The electron capture mechanism, the key physical process behind the AIC, was suggested by Canal & Schatzman (1976). The most often discussed observational evidence of AIC of WD is the alternative possibility of forming MSPs (e.g. Bhattacharya & van den Heuvel, 1991; Hurley et al., 2010). Tauris et al. (2013) discussed a similar scenario that may lead to the formation of MSPs, including a list of systems that might have formed via AIC.
Previously, several papers discussed a possibility, with a few variations, of AIC as the central engine of short GRBs (Duncan & Thompson, 1992; Vietri & Stella, 1999; Dessart et al., 2007; Metzger et al., 2009b; King et al., 2001; Levan et al., 2006; Lee & Ramirez-Ruiz, 2007; Piro & Kulkarni, 2013). The dominant theme is the formation of a highly magnetized rapidly spinning neutron star, that loses its rotational energy by a highly magnetized wind. For example, Metzger et al. (2009a) discussed the case of fast initial rotation that results in a formation of a disk. Piro & Kulkarni (2013) discussed the possible radio signal from the AIC of a WD.
We stress somewhat different aspects of the AIC. First, we discuss in more details the evolutionary scenarios that lead to AIC, highlighting the importance of one companion being a heavy ONeMg WD (to avoid detonation during unstable mass transfer), the formation of a shell-burning star, post-AIC shell accretion and post-accretion spin-down.
Regarding the origin of Type Ia SNe, our model is both somewhat independent of the active discussions on single versus double degenerate/mixed origin of SNIa (in a sense that it can work in both cases), but at the same time the model is closely related to the controversy. As a working assumption, we assume the double degenerate super-Chandrasekhar CO-CO WDs scenario for SNIa. The merger of ONeMg-CO WDs will likely proceed in a very different regime.
2.2 Rates of WD mergers and short GRBs
The synthetic rate of CO+CO WD mergers with a combined mass exceeding the Chandrasekhar limit (see e.g. Claeys et al., 2014; Wang & Han, 2012, for overviews) approaches the most recent observational estimates of the SNIa rate (Maoz & Graur, 2017) by a factor of a few. The Galactic SNIa rate (several yr Cappellaro & Turatto, 2001) is much higher then the rate of short GRBs (several yr Berger, 2014; Coward et al., 2012). Thus, it is required that only a few percent of WD-WD mergers exceeding the Chandrasekhar mass produce a short GRB. Other works (e.g. Lee & Ramirez-Ruiz, 2007) came to similar conclusion: only about of WD-WD mergers are needed to account for the short GRB rate. Our population synthesis calculations generally correspond to these findings as well, see Sect. 3.
Thus, importantly, we are looking for a narrow parameter range in the pre-merger WDs masses and compositions, and possibly spins (and correspondingly narrow parameter range in the main sequence masses and separations) that may lead to the production of the short GRBs from the double white dwarfs (DWDs) mergers. Most DWD mergers do not lead to short GRBs.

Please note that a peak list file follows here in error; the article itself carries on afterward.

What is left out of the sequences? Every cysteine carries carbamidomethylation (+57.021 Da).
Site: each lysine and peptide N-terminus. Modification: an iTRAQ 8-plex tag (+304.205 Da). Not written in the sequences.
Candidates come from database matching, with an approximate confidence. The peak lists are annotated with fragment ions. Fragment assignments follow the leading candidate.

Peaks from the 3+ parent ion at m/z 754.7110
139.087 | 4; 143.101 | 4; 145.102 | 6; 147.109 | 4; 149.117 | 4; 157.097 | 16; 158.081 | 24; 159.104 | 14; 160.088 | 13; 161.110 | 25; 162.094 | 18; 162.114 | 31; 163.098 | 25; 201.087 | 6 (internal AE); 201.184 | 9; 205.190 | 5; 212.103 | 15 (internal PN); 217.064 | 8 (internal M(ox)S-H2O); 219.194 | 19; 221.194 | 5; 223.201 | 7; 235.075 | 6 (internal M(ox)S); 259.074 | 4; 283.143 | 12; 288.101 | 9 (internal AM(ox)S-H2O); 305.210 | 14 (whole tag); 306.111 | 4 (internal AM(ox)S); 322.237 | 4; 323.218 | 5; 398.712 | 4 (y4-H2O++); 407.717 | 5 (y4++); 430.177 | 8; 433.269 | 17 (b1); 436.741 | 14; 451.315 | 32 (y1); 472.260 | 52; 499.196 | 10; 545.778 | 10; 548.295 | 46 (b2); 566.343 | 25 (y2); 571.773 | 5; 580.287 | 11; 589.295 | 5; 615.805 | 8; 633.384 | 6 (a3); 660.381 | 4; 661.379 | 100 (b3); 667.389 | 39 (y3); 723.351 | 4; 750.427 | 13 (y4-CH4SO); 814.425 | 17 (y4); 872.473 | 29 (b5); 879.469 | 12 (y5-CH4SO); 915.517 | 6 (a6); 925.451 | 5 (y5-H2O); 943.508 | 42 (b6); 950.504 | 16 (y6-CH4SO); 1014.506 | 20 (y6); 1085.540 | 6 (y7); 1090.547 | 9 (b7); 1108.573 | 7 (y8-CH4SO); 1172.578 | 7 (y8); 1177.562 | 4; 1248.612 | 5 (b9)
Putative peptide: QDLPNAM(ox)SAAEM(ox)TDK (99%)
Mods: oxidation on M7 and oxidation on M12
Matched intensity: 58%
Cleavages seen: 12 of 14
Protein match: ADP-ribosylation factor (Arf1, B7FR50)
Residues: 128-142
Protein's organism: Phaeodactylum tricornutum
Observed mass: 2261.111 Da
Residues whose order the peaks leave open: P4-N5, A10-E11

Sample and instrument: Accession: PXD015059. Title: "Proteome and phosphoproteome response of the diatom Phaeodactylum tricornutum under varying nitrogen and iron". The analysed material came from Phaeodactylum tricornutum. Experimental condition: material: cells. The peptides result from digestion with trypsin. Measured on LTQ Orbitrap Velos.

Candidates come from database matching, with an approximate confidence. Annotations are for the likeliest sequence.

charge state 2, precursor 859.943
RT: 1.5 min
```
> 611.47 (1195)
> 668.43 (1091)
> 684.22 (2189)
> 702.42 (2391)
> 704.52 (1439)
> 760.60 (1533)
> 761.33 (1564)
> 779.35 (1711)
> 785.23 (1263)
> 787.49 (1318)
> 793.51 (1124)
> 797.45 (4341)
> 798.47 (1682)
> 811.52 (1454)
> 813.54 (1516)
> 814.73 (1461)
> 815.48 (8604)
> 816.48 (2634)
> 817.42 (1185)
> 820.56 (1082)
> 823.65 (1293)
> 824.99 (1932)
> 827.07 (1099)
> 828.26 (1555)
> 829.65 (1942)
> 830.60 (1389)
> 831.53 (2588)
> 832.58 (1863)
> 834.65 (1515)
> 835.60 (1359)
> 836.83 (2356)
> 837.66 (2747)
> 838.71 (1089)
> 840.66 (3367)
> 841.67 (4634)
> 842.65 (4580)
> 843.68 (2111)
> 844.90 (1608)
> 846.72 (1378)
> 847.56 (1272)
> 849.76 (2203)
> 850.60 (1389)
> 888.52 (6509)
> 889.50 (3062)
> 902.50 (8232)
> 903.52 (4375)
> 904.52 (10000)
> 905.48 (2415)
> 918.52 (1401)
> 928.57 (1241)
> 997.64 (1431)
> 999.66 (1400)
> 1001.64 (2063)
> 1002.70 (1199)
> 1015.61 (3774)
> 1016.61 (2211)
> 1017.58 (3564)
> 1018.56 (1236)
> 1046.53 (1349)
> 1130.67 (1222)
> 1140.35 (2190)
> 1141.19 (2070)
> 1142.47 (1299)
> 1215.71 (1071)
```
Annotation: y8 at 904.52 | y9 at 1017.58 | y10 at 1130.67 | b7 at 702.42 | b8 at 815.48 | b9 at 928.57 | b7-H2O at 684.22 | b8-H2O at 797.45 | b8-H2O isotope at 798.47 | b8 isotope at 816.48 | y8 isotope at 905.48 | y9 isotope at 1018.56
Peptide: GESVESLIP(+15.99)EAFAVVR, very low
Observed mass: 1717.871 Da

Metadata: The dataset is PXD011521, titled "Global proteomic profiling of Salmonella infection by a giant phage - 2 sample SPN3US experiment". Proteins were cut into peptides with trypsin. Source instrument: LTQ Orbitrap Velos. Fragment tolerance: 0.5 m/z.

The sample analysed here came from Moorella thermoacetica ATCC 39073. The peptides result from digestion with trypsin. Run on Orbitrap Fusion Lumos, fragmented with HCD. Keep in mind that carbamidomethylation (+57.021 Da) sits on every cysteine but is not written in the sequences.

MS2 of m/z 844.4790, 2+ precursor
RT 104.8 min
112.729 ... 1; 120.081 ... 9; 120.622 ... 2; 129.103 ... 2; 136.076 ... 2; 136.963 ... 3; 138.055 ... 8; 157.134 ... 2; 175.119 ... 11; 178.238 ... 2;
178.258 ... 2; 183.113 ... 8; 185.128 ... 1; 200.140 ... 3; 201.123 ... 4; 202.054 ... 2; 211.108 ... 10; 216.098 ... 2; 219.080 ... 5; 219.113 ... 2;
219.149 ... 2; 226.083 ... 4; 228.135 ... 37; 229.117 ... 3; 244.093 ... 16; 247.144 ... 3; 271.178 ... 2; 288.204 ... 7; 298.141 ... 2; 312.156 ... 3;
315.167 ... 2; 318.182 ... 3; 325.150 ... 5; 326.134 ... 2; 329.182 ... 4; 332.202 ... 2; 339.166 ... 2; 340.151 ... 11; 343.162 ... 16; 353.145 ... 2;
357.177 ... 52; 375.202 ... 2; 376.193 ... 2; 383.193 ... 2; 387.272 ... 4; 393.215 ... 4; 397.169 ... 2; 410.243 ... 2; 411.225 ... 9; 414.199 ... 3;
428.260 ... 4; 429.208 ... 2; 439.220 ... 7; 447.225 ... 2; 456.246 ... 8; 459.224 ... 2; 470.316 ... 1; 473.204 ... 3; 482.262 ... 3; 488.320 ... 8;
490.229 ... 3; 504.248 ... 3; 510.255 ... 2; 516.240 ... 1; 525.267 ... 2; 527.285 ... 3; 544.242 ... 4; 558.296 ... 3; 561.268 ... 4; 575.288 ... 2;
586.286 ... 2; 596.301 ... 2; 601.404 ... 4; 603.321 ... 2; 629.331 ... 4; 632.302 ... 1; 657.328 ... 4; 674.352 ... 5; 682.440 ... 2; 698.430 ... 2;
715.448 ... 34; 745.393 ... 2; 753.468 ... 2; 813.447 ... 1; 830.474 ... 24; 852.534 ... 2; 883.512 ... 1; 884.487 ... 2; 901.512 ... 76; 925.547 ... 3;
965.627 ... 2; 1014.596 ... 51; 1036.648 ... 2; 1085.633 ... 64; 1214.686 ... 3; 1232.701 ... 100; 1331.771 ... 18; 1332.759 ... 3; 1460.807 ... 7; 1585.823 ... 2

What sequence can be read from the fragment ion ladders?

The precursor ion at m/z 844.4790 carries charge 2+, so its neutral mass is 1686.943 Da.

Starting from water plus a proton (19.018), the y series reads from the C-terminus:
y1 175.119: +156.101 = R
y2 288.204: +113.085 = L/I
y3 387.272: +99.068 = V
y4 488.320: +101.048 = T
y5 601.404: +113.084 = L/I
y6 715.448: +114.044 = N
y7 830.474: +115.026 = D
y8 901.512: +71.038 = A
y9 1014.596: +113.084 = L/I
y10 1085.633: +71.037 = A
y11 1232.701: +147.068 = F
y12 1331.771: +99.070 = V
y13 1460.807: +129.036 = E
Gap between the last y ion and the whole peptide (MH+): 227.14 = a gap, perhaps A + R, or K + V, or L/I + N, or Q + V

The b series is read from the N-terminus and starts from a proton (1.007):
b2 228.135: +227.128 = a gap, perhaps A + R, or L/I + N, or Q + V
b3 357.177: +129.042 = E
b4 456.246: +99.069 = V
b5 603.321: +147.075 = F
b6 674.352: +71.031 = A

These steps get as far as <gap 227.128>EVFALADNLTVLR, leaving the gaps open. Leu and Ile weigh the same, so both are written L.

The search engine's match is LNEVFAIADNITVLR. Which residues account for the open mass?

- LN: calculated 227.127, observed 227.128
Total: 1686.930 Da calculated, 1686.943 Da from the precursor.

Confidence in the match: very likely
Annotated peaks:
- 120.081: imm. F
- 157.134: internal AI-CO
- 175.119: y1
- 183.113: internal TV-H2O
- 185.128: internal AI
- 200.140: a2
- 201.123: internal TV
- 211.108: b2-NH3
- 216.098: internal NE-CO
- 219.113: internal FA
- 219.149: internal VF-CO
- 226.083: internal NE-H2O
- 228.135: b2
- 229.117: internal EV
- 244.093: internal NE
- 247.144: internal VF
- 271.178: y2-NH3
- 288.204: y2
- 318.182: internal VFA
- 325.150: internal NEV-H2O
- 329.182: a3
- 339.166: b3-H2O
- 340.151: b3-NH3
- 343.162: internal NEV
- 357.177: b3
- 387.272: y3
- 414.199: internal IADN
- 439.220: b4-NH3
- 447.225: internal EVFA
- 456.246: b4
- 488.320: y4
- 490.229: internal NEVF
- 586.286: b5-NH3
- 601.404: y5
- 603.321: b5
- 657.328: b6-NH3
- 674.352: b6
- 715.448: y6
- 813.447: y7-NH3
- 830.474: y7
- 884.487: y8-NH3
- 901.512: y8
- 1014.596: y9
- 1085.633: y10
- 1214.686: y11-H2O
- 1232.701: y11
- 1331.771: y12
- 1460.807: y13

2.3 Spatial Distribution
Short GRBs approximately track stellar mass, not light like the long GRBs (Berger, 2014). They also have wide distribution of off-set distances from the centers of the host galaxies (Berger, 2010). Berger (2014) noted a similarity between the distribution of short GRBs and Type Ia SN progenitors. In the present model this is natural consequence as the two phenomena come from nearly the same progenitors (assuming a double degenerate model for Type Ia SNe).
One of the possible problems for the present model is a wide distribution of the off-set distances from the centers of the host galaxies for short GRBs (Berger, 2010). It s not clear whether the NS-NS binaries fare much better, though (Voss & Tauris, 2003, studied distribution of merging neutron stars). Typical velocities of NS binaries is tens of kilometers per second (Tauris, priv. comm.; only PSR B1913+16 has km s). Presumably, higher kicks disrupt a binary. These velocities are not too different from the velocity dispersion in the Galaxy, only slightly higher. WD-WD binaries are expected to have smaller velocity, but this will be partially compensated by more extended location of the origin of the WD binaries (many in halos and globular clusters) compared to the NS binaries (which originate from the galactic disk.) We acknowledge a possible issue with the distribution of merging WD binaries with respect to the host galaxy as sources of GRBs.
2.4 Hints from collapse physics
The merger of WDs is a leading model to explain SN Ia (van Kerkwijk et al., 2010; Pakmor et al., 2010; Shen et al., 2017). To explain short GRBs detonation should be avoided - in the present model the accretor is a heavy ONeMg WDs, not a more common CO WD. Also, the donor is a degenerate star, e.g. run of the mill CO WD with (so that the final mass transfer proceeds in unstable regime). The reason is that ONeMg WD accreting from another WD is more likely to collapse than explode (see, e.g. Schwab et al., 2015) due to